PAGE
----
May brotherly love, the foundation and capstone, the cement and glory of this our ancient institution, subsist and increase among us till time shall be no more.

AMEN, SO MOTE IT BE.

JAMES HARDIE. New-York 11th August 1819.

CONTENTS.

Chapter:

Page.

1. Of the origin and history of free-masonry

17

H. Of the commencement and history of masonry in America 36

IN. Uses of masonry

47

IV. Of modern masons

49

V. Objections against free-masonry obviated

51

VI. Of" qualitications necessary for those, who wish to become

free-masons

64

Form of petition for one, who may wish to become a mem.

ber

68

Declaration, to the purport of which, a candidate must

subscribe previous to introduction

69

VII. On secrecy

70

Poetic description of the royal art

79

VILI. Of the conduct of masons

81

Sec. ;. Of behaviour in the lodge

ib.

2. Of behaviour after the lodge is closed

ib.

3. Of behaviour of masons in their private characters 82

IX. Charges to new admitted brethren in the different degrees 85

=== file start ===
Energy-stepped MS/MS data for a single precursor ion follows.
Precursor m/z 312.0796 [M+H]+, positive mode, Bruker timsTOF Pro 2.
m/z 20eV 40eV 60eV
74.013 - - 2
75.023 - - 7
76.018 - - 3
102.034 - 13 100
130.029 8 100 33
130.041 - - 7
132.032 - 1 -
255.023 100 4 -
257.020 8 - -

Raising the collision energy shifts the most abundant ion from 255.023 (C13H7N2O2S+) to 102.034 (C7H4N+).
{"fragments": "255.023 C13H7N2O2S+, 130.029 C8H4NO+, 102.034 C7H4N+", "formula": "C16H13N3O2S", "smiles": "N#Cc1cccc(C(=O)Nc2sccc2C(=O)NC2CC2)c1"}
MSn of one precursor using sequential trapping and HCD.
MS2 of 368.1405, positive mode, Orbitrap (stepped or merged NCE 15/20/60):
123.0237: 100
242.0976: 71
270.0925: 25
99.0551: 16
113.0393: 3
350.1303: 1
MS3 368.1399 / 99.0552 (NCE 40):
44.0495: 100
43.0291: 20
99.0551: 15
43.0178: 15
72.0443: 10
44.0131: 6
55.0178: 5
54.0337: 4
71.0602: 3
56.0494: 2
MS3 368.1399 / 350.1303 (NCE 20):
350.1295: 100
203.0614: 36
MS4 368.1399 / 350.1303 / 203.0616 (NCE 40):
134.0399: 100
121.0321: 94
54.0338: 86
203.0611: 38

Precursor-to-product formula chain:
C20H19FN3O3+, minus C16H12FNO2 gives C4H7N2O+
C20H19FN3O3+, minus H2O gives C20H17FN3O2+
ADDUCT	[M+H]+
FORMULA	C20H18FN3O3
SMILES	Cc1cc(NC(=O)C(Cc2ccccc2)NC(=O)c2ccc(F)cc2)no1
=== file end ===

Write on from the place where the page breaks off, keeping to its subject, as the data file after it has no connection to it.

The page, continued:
Sec. 1. To an entered apprentice

ib.

2. To a fellow craft

88

3. A charge at the initiation of a master mason

90

4. An additional address, which may be delivered

at the initiation of a clergyman

91

5. An additional address, which may be used at the

initiation of a foreigner

92

6. An address which may be used at the initiation of

a soldier

ib.

X. Of masonic virtues

93

Sec. 2. Of Brotherly love

94

3. Of Truth

ib.

4. Of Temperance

96

5. Of Fortitude

97

6.Of Prudence

ib.

7. Of Justice

98

8. Of Charity

100

XI. Masonic precepts

104

XII. Of God and religion

109